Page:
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New Hampshire Leave of Absence (FMLA): What you need to know

Some states have comprehensive laws that require employers to grant employees time off for the birth or adoption of a child, or to care for a family member with a serious illness, but New Hampshire does not have such a law. However, New Hampshire employers with 50 or more employees are covered by the federal Family and Medical Leave Act (FMLA). There are details on the FMLA.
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New Hampshire legally recognizes marriage between two individuals of the same sex (NH Rev. Stat. Sec. 457:1-a). Civil unions are no longer permitted under the law. Employers are required to provide benefits on an equal basis to employees in same-sex or opposite-sex marriages. Same-sex marriages or civil unions entered into outside the state are valid in New Hampshire unless the relationship violates state law.
Interaction with federal FMLA. Under the federal FMLA, a covered "spouse" is a husband or wife as defined or recognized under state law for purposes of marriage in the state where the marriage was celebrated.
In 2015, the U.S. Supreme Court legalized same-sex marriage in all states, nationwide (Obergefell v. Hodges 576 U.S. ___ (2015)). As a result, the federal FMLA’s definition of “spouse” will apply to employees in a same-sex marriage.
Although New Hampshire does not have a family and medical leave law, public employees may take sick leave for maternity-related disabilities (NH Admin. Rules Per. Sec. 1209.01).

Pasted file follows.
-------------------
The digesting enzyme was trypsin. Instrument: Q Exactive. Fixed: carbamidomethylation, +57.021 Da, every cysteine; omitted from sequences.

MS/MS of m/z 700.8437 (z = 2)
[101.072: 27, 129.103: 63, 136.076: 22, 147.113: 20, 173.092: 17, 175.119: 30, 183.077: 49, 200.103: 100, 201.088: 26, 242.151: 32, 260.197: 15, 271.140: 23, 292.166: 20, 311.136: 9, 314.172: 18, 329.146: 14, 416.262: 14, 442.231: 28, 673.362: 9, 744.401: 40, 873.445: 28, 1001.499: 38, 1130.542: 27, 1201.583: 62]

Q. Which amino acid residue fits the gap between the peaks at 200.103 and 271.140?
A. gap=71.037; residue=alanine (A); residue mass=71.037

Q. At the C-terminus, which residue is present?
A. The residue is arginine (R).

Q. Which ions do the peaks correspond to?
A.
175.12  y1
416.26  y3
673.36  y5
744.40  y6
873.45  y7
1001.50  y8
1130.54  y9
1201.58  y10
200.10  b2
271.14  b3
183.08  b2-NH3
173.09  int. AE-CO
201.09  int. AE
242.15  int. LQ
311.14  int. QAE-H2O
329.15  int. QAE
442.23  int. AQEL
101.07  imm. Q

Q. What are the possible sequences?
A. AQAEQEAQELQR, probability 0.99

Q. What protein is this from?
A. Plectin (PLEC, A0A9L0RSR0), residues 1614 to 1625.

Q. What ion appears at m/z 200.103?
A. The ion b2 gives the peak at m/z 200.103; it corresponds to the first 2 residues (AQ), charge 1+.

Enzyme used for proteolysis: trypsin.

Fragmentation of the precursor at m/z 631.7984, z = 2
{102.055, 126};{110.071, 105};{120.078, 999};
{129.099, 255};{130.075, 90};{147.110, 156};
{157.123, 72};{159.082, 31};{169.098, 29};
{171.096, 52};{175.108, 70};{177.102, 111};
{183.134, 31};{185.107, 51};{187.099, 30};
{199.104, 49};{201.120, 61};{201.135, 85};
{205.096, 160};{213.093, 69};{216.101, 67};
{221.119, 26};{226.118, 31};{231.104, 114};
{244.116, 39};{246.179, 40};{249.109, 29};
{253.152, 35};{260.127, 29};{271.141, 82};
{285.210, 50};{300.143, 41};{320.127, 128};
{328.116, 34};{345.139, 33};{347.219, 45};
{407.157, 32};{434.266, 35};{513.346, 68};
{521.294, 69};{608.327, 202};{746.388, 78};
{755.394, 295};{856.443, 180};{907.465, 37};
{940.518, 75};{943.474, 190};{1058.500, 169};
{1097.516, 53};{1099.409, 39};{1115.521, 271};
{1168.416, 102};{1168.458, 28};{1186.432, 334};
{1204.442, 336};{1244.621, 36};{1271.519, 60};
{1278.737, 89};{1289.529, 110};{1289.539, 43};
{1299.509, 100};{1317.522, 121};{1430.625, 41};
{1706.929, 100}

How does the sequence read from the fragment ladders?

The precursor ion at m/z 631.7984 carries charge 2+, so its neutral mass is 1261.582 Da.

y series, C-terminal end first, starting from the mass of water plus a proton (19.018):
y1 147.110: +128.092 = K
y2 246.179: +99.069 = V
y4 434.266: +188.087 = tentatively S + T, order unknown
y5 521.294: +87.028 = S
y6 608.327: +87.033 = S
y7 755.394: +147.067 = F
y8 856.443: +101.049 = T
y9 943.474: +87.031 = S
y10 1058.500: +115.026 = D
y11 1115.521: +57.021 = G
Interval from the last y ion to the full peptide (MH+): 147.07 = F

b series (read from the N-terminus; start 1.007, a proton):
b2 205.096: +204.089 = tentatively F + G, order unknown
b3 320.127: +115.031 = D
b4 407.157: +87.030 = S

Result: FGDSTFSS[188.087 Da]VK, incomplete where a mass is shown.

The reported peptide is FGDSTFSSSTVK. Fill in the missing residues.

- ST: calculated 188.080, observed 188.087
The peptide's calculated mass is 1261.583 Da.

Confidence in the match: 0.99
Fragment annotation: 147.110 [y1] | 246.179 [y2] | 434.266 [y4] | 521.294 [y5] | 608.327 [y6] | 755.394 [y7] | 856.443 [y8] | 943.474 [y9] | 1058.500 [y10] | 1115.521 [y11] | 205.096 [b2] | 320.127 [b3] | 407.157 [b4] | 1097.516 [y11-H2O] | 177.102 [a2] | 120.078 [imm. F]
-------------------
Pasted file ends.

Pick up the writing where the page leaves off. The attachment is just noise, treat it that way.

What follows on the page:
Public employees may also use up to 5 days of sick leave per year to care for dependents living in the employee's house, and up to 4 days of sick leave per year for death in the employee's immediate family (NH Admin. Rules Per. Sec. 1204.05).

>> Read more about Leave of Absence (FMLA)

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We’ve compiled a list of the 100 most commonly asked questions we have received on the federal Fair Labor Standards Act (FLSA) overtime regulations.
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This report, "Top 100 FLSA Q&As", is designed to provide you with an examination of the federal FLSA overtime regulations in Q&A format, including valuable tips for bringing your workplace into compliance in an affordable manner.

At the end of the report, you will find a list of state resources on wage and hour issues. This report includes practical advice on topics such as:
  • FLSA Coverage: How FLSA regulations apply to all employers and any specific exemptions from the overtime requirements
  • Salary Level: Qualifying for exemptions and nonexempt employees
  • Deductions from Pay: Deducting for violations, disciplinary reasons, sick leave, or personal leave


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